Landslide risk is moderate in the shaded areas (1.5% to 15% of the area is landslide prone). Other areas in Kansas have a low landslide risk (less than 1.5% of area). Though not shown on this map, the region along the Kansas River and its tributaries from Kansas City to Junction City may also have a moderate landslide risk.
Landslide Warning Signs
One or more of the following features may be early signs of a potential landslide: (1) saturated soil, seeps, or springs in areas that were dry in the past, (2) growth of reeds and wetlands vegetation on the lower portions of the slope, (3) fresh breaks and cracks in the ground surface, (4) ground-surface bulges in the lower portion of the slope, (5) new structural defects including out-of-alignment roads and sidewalks, cracked foundations, out-of-plumb doors and windows, and cracked walls, (6) tilted retaining walls, trees, and telephone poles, and (7) leaking water and sewer lines.
Construction Practices and Landslides
Construction and maintenance practices can affect the stability of a hillside. The risk of initiating a landslide on a landslide-prone slope is increased by (1) excavating into the base or side of the slope, (2) placing fill and constructing buildings at the top or side of the slope, (3) changing surface-water drainage patterns, (4) adding water to the soil or rock, (5) removing layers of competent rock, and (6) removing vegetation.
Figure 4 illustrates how construction practices can increase the risk of landslide for a house built on a landslide-prone hillside. In this example, vegetation was removed to prepare the lot for construction and to improve the view. Soil and rock were excavated upslope of the site and placed downslope to create a flat area, or pad, for the house. A competent layer of rock might be removed to construct the pad or add a basement. The horizontal pad collects more rainwater, which infiltrates the soil. An automatic sprinkler system adds more water to the soil. Any or all of these factors increases the potential for landslides that could damage or destroy the house.
The soil upslope from the house was excavated, leaving a steep soil face. This soil was placed as fill on top of existing soil to create a building lot (pad). Vegetation was removed from the slope, and surface water might pond on the lot. A potential failure surface is show below the house.
Prevention and Remediation of Landslides
Many methods are used to remedy landslide problems. The best solution, of course, is to avoid landslide-prone areas altogether. Before purchasing land or an existing structure or building a new structure, the buyer should consult an engineering geologist or a geotechnical engineer to evaluate the potential for landslides and other geology-related problems.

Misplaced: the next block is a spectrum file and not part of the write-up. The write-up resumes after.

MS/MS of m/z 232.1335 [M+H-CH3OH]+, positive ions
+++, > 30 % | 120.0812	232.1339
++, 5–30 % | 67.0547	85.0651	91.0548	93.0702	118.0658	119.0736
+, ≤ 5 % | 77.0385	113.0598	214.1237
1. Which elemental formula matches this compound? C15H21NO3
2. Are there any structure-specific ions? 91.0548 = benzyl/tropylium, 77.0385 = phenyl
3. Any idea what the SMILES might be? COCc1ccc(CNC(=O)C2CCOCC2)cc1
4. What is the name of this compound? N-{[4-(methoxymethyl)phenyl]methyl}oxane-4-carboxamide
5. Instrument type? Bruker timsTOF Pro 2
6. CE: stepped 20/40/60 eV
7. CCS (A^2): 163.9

Listed below are some common remedial methods used when landslide-prone slopes cannot be avoided. There is no guarantee that any one method or combination thereof will completely stabilize a moving hillside.
Improving surface and subsurface drainage: Because water is a main factor in landslides, improving surface and subsurface drainage at the site can increase the stability of a landslide-prone slope. Surface water should be diverted away from the landslide-prone region by channeling water in a lined drainage ditch or sewer pipe to the base of the slope. The water should be diverted in such a way as to avoid triggering a landslide adjacent to the site. Surface water should not be allowed to pond on the landslide-prone slope.
Groundwater can be drained from the soil using trenches filled with gravel and perforated pipes or pumped water wells. Swimming pools, water lines, and sewers should be maintained to prevent leakage, and the watering of lawns and vegetation should be kept to a minimum. Clayey soils and shales have low hydraulic conductivity and can be difficult to drain.
Excavating the head: Removing the soil and rock at the head of the landslide decreases the driving pressure and can slow or stop a landslide. Additional soil and rock above the landslide will need to be removed to prevent a new landslide from forming upslope. Flattening the slope angle at the top of the hill can help stabilize landslide-prone slopes.
Buttressing the toe: If the toe of the landslide is at the base of the slope, fill can be placed over the toe and along the base of the slope. The fill increases the resisting forces along the failure surface in the toe area. This, in turn, blocks the material in the head from moving toward the toe. However, if the toe is higher on the slope, adding fill would overload the soil and rock below the toe, thus causing a landslide to form downslope of the fill.
Constructing piles and retaining walls: Piles are metal beams that are either driven into the soil or placed in drill holes. Properly placed piles should extend into a competent rock layer below the landslide. Wooden beams and telephone poles are not recommended for use as piles because they lack strength and can rot.
Because landslides can ooze through the gaps between the piles, retaining walls are often constructed. Retaining walls can be constructed by adding lagging (metal, concrete, or wooden beams) horizontally between the piles. Such walls can be further strengthened by adding tiebacks and buttressing beams (fig. 5). Tiebacks are long rods that attach to the piles and to a competent rock layer below the ground surface. Buttressing beams are placed at an angle downslope of the piles to prevent the piles from toppling or tilting. Retaining walls also are constructed of concrete, cinder blocks, rock, railroad ties, or logs, but these may not be strong enough to resist landslide movement and could topple.
Tiebacks are metal rods that extend from the piles to a competent rock layer below the ground surface. Buttress beams are metal beams that are inclined downslope from the piles that prevent the piles from toppling. Lagging consists of wooden, metal, or concrete beams placed upslope and between the piles to fill in the gaps.
Removal and replacement: Landslide-prone soil and rock can be removed and replaced with stronger materials, such as silty or sandy soils. Because weathering of shales can form landslide-prone soils, the removal and replacement procedure must include measures to prevent continued weathering of the remaining rock. Landslide material should never be pushed back up the slope. This will simply lead to continued motion of the landslide.